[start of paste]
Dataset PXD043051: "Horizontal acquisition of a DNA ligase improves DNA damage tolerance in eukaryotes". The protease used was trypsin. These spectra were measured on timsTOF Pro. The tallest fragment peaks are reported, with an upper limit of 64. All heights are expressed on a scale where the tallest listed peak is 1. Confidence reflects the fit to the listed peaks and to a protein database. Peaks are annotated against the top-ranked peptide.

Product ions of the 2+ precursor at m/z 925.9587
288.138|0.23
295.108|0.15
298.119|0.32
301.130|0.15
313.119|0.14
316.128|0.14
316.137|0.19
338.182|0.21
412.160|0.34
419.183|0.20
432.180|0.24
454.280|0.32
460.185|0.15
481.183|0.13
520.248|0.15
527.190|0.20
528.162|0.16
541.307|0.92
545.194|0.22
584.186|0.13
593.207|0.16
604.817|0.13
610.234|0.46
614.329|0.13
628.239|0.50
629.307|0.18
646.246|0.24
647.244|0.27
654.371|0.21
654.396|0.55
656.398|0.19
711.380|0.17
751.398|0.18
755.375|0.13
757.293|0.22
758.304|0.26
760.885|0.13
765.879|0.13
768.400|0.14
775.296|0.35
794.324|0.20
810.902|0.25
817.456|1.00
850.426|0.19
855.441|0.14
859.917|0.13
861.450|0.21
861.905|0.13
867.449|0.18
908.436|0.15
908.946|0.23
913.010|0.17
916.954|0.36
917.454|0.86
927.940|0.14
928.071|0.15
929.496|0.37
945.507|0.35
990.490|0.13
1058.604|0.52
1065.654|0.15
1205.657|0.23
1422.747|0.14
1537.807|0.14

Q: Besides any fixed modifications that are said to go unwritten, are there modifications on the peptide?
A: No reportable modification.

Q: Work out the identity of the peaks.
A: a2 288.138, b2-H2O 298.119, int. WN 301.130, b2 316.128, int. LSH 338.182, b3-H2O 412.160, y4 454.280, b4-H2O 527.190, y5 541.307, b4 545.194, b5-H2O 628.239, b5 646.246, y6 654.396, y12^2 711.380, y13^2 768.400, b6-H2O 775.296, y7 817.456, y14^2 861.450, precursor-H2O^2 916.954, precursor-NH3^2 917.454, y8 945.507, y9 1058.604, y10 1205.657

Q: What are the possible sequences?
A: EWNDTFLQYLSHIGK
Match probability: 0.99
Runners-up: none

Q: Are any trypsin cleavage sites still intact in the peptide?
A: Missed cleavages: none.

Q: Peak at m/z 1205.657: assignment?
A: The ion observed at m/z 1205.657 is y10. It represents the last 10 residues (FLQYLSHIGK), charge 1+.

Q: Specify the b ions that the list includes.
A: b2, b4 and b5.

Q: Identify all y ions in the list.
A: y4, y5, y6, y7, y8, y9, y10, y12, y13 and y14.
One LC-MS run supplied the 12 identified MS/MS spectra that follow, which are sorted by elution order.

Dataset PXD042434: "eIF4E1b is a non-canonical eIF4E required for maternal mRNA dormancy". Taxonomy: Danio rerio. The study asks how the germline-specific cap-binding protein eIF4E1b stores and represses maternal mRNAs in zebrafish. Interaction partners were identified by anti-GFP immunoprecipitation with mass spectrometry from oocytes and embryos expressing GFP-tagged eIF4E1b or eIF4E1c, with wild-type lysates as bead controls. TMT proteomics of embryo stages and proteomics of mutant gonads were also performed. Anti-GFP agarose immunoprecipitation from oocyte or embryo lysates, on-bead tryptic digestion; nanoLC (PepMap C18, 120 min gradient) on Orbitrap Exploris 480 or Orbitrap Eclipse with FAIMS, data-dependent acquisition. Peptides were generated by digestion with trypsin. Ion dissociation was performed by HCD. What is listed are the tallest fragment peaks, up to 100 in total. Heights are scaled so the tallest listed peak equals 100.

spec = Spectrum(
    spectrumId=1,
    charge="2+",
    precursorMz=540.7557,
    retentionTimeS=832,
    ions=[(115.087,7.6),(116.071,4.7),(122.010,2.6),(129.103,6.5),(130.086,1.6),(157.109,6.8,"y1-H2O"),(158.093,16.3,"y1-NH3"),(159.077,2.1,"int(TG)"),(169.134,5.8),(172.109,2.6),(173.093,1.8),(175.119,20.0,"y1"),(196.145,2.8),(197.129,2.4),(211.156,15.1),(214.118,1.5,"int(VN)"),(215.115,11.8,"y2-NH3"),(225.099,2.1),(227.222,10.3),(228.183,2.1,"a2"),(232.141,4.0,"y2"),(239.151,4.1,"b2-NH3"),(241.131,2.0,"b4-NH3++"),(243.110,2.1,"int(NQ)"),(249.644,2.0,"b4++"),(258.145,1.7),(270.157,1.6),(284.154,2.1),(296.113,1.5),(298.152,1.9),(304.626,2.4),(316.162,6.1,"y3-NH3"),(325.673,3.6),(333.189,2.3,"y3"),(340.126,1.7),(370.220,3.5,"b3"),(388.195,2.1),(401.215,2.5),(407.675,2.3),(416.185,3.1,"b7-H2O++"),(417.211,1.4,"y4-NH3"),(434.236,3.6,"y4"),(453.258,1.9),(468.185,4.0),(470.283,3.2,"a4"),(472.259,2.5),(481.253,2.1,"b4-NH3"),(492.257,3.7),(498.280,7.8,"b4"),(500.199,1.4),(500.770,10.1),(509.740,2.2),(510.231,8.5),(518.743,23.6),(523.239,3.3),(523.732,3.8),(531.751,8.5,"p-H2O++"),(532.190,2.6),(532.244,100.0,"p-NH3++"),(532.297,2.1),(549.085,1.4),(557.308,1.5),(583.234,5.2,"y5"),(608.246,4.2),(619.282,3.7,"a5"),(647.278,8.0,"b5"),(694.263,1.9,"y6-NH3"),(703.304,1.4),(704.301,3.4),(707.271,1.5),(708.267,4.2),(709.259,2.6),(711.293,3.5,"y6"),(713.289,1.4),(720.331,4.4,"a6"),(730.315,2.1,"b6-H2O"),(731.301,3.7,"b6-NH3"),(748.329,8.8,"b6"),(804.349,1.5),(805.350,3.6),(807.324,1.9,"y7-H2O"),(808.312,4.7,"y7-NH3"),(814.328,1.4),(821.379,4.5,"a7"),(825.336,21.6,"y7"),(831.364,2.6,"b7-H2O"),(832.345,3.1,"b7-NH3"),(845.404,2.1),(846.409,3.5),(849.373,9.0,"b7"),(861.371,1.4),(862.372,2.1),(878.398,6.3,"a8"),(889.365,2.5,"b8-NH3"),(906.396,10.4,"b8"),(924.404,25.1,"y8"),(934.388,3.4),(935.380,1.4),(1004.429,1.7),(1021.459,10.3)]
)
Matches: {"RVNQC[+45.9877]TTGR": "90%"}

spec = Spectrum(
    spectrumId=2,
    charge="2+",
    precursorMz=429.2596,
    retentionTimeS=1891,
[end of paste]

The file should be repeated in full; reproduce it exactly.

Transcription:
Dataset PXD043051: "Horizontal acquisition of a DNA ligase improves DNA damage tolerance in eukaryotes". The protease used was trypsin. These spectra were measured on timsTOF Pro. The tallest fragment peaks are reported, with an upper limit of 64. All heights are expressed on a scale where the tallest listed peak is 1. Confidence reflects the fit to the listed peaks and to a protein database. Peaks are annotated against the top-ranked peptide.

Product ions of the 2+ precursor at m/z 925.9587
288.138|0.23
295.108|0.15
298.119|0.32
301.130|0.15
313.119|0.14
316.128|0.14
316.137|0.19
338.182|0.21
412.160|0.34
419.183|0.20
432.180|0.24
454.280|0.32
460.185|0.15
481.183|0.13
520.248|0.15
527.190|0.20
528.162|0.16
541.307|0.92
545.194|0.22
584.186|0.13
593.207|0.16
604.817|0.13
610.234|0.46
614.329|0.13
628.239|0.50
629.307|0.18
646.246|0.24
647.244|0.27
654.371|0.21
654.396|0.55
656.398|0.19
711.380|0.17
751.398|0.18
755.375|0.13
757.293|0.22
758.304|0.26
760.885|0.13
765.879|0.13
768.400|0.14
775.296|0.35
794.324|0.20
810.902|0.25
817.456|1.00
850.426|0.19
855.441|0.14
859.917|0.13
861.450|0.21
861.905|0.13
867.449|0.18
908.436|0.15
908.946|0.23
913.010|0.17
916.954|0.36
917.454|0.86
927.940|0.14
928.071|0.15
929.496|0.37
945.507|0.35
990.490|0.13
1058.604|0.52
1065.654|0.15
1205.657|0.23
1422.747|0.14
1537.807|0.14

Q: Besides any fixed modifications that are said to go unwritten, are there modifications on the peptide?
A: No reportable modification.

Q: Work out the identity of the peaks.
A: a2 288.138, b2-H2O 298.119, int. WN 301.130, b2 316.128, int. LSH 338.182, b3-H2O 412.160, y4 454.280, b4-H2O 527.190, y5 541.307, b4 545.194, b5-H2O 628.239, b5 646.246, y6 654.396, y12^2 711.380, y13^2 768.400, b6-H2O 775.296, y7 817.456, y14^2 861.450, precursor-H2O^2 916.954, precursor-NH3^2 917.454, y8 945.507, y9 1058.604, y10 1205.657

Q: What are the possible sequences?
A: EWNDTFLQYLSHIGK
Match probability: 0.99
Runners-up: none

Q: Are any trypsin cleavage sites still intact in the peptide?
A: Missed cleavages: none.

Q: Peak at m/z 1205.657: assignment?
A: The ion observed at m/z 1205.657 is y10. It represents the last 10 residues (FLQYLSHIGK), charge 1+.

Q: Specify the b ions that the list includes.
A: b2, b4 and b5.

Q: Identify all y ions in the list.
A: y4, y5, y6, y7, y8, y9, y10, y12, y13 and y14.
One LC-MS run supplied the 12 identified MS/MS spectra that follow, which are sorted by elution order.

Dataset PXD042434: "eIF4E1b is a non-canonical eIF4E required for maternal mRNA dormancy". Taxonomy: Danio rerio. The study asks how the germline-specific cap-binding protein eIF4E1b stores and represses maternal mRNAs in zebrafish. Interaction partners were identified by anti-GFP immunoprecipitation with mass spectrometry from oocytes and embryos expressing GFP-tagged eIF4E1b or eIF4E1c, with wild-type lysates as bead controls. TMT proteomics of embryo stages and proteomics of mutant gonads were also performed. Anti-GFP agarose immunoprecipitation from oocyte or embryo lysates, on-bead tryptic digestion; nanoLC (PepMap C18, 120 min gradient) on Orbitrap Exploris 480 or Orbitrap Eclipse with FAIMS, data-dependent acquisition. Peptides were generated by digestion with trypsin. Ion dissociation was performed by HCD. What is listed are the tallest fragment peaks, up to 100 in total. Heights are scaled so the tallest listed peak equals 100.

spec = Spectrum(
    spectrumId=1,
    charge="2+",
    precursorMz=540.7557,
    retentionTimeS=832,
    ions=[(115.087,7.6),(116.071,4.7),(122.010,2.6),(129.103,6.5),(130.086,1.6),(157.109,6.8,"y1-H2O"),(158.093,16.3,"y1-NH3"),(159.077,2.1,"int(TG)"),(169.134,5.8),(172.109,2.6),(173.093,1.8),(175.119,20.0,"y1"),(196.145,2.8),(197.129,2.4),(211.156,15.1),(214.118,1.5,"int(VN)"),(215.115,11.8,"y2-NH3"),(225.099,2.1),(227.222,10.3),(228.183,2.1,"a2"),(232.141,4.0,"y2"),(239.151,4.1,"b2-NH3"),(241.131,2.0,"b4-NH3++"),(243.110,2.1,"int(NQ)"),(249.644,2.0,"b4++"),(258.145,1.7),(270.157,1.6),(284.154,2.1),(296.113,1.5),(298.152,1.9),(304.626,2.4),(316.162,6.1,"y3-NH3"),(325.673,3.6),(333.189,2.3,"y3"),(340.126,1.7),(370.220,3.5,"b3"),(388.195,2.1),(401.215,2.5),(407.675,2.3),(416.185,3.1,"b7-H2O++"),(417.211,1.4,"y4-NH3"),(434.236,3.6,"y4"),(453.258,1.9),(468.185,4.0),(470.283,3.2,"a4"),(472.259,2.5),(481.253,2.1,"b4-NH3"),(492.257,3.7),(498.280,7.8,"b4"),(500.199,1.4),(500.770,10.1),(509.740,2.2),(510.231,8.5),(518.743,23.6),(523.239,3.3),(523.732,3.8),(531.751,8.5,"p-H2O++"),(532.190,2.6),(532.244,100.0,"p-NH3++"),(532.297,2.1),(549.085,1.4),(557.308,1.5),(583.234,5.2,"y5"),(608.246,4.2),(619.282,3.7,"a5"),(647.278,8.0,"b5"),(694.263,1.9,"y6-NH3"),(703.304,1.4),(704.301,3.4),(707.271,1.5),(708.267,4.2),(709.259,2.6),(711.293,3.5,"y6"),(713.289,1.4),(720.331,4.4,"a6"),(730.315,2.1,"b6-H2O"),(731.301,3.7,"b6-NH3"),(748.329,8.8,"b6"),(804.349,1.5),(805.350,3.6),(807.324,1.9,"y7-H2O"),(808.312,4.7,"y7-NH3"),(814.328,1.4),(821.379,4.5,"a7"),(825.336,21.6,"y7"),(831.364,2.6,"b7-H2O"),(832.345,3.1,"b7-NH3"),(845.404,2.1),(846.409,3.5),(849.373,9.0,"b7"),(861.371,1.4),(862.372,2.1),(878.398,6.3,"a8"),(889.365,2.5,"b8-NH3"),(906.396,10.4,"b8"),(924.404,25.1,"y8"),(934.388,3.4),(935.380,1.4),(1004.429,1.7),(1021.459,10.3)]
)
Matches: {"RVNQC[+45.9877]TTGR": "90%"}

spec = Spectrum(
    spectrumId=2,
    charge="2+",
    precursorMz=429.2596,
    retentionTimeS=1891,